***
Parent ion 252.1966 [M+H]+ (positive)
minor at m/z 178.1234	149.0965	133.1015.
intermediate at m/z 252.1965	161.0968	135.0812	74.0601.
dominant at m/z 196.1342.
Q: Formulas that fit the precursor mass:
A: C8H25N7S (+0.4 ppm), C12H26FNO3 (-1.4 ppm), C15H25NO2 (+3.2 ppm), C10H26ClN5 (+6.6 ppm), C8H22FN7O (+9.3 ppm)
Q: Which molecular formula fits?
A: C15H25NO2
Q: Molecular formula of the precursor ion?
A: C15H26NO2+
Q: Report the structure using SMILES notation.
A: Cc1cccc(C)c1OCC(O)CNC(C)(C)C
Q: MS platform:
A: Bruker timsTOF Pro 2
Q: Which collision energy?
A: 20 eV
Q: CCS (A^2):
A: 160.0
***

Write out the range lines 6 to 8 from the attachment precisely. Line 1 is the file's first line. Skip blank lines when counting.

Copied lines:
A: C8H25N7S (+0.4 ppm), C12H26FNO3 (-1.4 ppm), C15H25NO2 (+3.2 ppm), C10H26ClN5 (+6.6 ppm), C8H22FN7O (+9.3 ppm)
Q: Which molecular formula fits?
A: C15H25NO2